Abu Dhabi rents fell by as much as 16 per cent in the last three months of last year as more finished homes hit the market.
The steep drop from the previous quarter contrasts with Dubai, where the pace of decline appears to be slowing, brokers say.
Average rents for apartments in Dubai slipped 3.3 per cent, and rents for villas slipped 3.2 per cent in the last quarter compared with the previous quarter, according to research released yesterday by the property consultant Cluttons.
Analysts expect rents in Abu Dhabi to continue to drop as new projects open on Reem Island and the Corniche. More than 5,000 apartments are due to be handed over in the next six months.
"The sheer volume of stock coming on the market at the same time is bound to have an impact," said Paul Maisfield, the general manager of the Abu Dhabi office of Asteco, a property firm.
New data suggest two distinct rental markets are emerging in the capital.
The high end of the market, primarily areas in northern Abu Dhabi, dropped 8 per cent in the fourth quarter, according to Cluttons. But the lower sector of the market with older buildings experienced drops of up to 16 per cent in the quarter.
Asteco's latest research, also released yesterday, shows similar drops, although not as dramatic. Overall, apartment rental rates in Abu Dhabi fell 7 per cent in the quarter compared with the previous quarter, with villa prices down 5 per cent, Asteco said. Rents for off-island developments were down 15 per cent in the quarter, Asteco found.
In the past year, apartment prices in some parts of Abu Dhabi have fallen between 16 and 30 per cent compared with the same period the year before, depending on the neighbourhood, Asteco reported.
Abu Dhabi prices are being affected by Dubai, where rents are typically 25 per cent to 30 per cent lower than in the capital, analysts say.
"You can't have two cities 100 miles apart and one with low rents and not have it affect the other city," said Steve Morgan, the head of Cluttons in the UAE. "We've only seen the real effect over the last six months."
Rental prices in Abu Dhabi have now fallen for four consecutive quarters, Cluttons reported.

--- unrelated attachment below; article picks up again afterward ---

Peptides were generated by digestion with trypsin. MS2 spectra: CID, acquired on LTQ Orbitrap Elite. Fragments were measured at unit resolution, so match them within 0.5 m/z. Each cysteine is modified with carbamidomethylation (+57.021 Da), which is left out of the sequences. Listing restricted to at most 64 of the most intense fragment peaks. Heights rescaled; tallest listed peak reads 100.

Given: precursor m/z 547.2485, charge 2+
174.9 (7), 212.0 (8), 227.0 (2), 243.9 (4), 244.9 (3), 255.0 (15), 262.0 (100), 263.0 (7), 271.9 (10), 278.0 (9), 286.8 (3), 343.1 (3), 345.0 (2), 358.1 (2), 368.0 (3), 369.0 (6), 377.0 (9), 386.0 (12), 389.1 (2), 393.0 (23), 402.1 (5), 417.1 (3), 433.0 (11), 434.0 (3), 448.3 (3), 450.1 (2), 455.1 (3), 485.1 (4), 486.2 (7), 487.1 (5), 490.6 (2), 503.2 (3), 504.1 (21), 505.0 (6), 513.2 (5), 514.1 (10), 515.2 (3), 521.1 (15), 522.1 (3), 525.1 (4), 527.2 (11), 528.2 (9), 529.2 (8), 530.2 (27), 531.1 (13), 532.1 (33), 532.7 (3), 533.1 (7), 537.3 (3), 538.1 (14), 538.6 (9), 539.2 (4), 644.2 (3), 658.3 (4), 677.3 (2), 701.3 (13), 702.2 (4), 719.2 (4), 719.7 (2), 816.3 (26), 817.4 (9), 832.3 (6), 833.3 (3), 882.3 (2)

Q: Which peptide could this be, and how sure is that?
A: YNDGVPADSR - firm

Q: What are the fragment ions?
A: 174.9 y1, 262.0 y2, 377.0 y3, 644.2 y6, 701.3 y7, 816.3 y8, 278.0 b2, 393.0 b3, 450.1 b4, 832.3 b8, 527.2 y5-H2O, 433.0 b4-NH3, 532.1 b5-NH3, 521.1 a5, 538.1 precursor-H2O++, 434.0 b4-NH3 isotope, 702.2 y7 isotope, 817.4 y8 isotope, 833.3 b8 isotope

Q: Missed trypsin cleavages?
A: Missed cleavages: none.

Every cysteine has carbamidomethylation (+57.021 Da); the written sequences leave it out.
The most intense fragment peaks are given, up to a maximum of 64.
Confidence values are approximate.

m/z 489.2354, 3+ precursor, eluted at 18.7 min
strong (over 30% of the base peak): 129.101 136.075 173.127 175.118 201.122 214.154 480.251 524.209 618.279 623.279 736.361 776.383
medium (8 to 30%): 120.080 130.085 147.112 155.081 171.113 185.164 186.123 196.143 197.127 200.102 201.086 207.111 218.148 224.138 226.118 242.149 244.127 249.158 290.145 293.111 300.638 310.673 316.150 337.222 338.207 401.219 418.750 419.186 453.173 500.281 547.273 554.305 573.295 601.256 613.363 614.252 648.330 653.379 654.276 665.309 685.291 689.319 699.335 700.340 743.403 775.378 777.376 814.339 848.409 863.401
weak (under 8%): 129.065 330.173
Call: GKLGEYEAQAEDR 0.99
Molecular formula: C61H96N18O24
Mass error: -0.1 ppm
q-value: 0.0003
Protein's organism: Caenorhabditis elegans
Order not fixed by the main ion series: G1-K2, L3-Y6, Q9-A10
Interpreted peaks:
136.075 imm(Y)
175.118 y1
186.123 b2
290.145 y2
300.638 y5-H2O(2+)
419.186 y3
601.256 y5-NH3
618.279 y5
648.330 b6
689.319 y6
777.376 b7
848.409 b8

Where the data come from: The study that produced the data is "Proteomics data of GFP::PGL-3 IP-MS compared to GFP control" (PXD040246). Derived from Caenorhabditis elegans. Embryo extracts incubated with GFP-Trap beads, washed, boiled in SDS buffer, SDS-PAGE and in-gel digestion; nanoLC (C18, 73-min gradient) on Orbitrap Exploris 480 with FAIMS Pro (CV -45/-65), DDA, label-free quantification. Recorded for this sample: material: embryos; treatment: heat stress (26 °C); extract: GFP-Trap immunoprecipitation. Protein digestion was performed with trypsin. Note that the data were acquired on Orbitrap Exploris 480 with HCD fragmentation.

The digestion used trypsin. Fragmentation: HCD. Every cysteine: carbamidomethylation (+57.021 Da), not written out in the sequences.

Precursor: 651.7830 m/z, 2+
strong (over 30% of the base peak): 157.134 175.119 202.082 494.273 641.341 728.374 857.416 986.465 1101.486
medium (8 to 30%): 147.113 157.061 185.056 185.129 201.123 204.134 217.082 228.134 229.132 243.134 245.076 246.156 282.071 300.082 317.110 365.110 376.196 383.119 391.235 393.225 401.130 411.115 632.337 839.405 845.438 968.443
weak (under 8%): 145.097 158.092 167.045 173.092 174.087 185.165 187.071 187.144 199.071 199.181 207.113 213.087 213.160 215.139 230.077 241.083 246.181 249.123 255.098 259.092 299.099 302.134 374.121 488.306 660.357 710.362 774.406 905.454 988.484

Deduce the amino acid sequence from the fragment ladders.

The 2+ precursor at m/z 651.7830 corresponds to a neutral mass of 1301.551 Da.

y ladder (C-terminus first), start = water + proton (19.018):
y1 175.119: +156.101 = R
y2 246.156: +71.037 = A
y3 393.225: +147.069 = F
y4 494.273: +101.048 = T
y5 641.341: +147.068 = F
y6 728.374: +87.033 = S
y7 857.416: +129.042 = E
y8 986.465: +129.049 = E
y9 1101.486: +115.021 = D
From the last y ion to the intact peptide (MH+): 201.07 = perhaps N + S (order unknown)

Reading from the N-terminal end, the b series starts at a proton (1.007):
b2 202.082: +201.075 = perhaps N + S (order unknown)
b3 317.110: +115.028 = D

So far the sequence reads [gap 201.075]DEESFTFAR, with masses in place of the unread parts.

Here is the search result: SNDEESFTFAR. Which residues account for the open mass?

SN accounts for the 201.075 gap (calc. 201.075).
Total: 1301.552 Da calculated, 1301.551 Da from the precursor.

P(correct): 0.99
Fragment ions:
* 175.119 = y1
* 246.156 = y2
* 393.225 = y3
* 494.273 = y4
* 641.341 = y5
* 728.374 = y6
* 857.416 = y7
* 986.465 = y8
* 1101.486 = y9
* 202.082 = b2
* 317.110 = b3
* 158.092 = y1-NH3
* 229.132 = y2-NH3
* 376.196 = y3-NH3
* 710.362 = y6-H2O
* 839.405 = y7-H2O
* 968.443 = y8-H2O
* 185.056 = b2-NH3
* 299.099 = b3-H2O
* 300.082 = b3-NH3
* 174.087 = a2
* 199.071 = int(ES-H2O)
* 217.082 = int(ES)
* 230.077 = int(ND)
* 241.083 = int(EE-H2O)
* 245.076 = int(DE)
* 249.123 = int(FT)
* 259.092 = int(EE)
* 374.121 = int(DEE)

In addition to the arrival of new buildings, a decline in company housing allowances and increased flexibility among landlords is spurring the decline in prices. Many tenants are looking to upgrade, which will further pressure owners of older buildings to reduce rents, analysts say.
"Some [landlords] are willing to negotiate and some are taking a hard line," Mr Morgan said. "Those taking a hard line have high vacancy rates."
The exception is high-end buildings and villas on the Corniche, Khalidiya and Al Bateen, which continue to command top rents, Mr Maisfield said.
"There are great-quality buildings in these area," he said. "They always maintain good rental levels."
New developments such as Golf Gardens and Al Raha Gardens, which offer tennis courts, gymnasiums and pools, are also drawing tenants and top rents, industry executives say.
Tenants are "paying Dh10,000 [US$2,722] to Dh15,000 extra because they are getting better facilities", said Ahmed Nawab, the chief executive of Trust City Real Estate.
But the gap is growing between the high end and the low end, the data show. One-bedroom apartments in older areas of the city are typically priced at Dh50,000 a year, while one-bedroom apartments in upper-end neighbourhoods attract an average of Dh110,000, Cluttons reported.
But it can still be difficult for prospective tenants to find a good deal. Amanda Tavares, 25, an engineer from Brazil, has been looking for a one-bedroom apartment in Abu Dhabi for the past two weeks.
"I haven't found much so far," said Ms Tavares, who did not want to pay more than about Dh85,000 a year. "There is not much available in the city."
The decline in rents is also hitting sales in off-island developments, yesterday's data show. In Al Reef, prices are down 12 per cent from the third quarter last year, Cluttons reports; Asteco says Al Reef prices are down by as much as 27 per cent in the same period.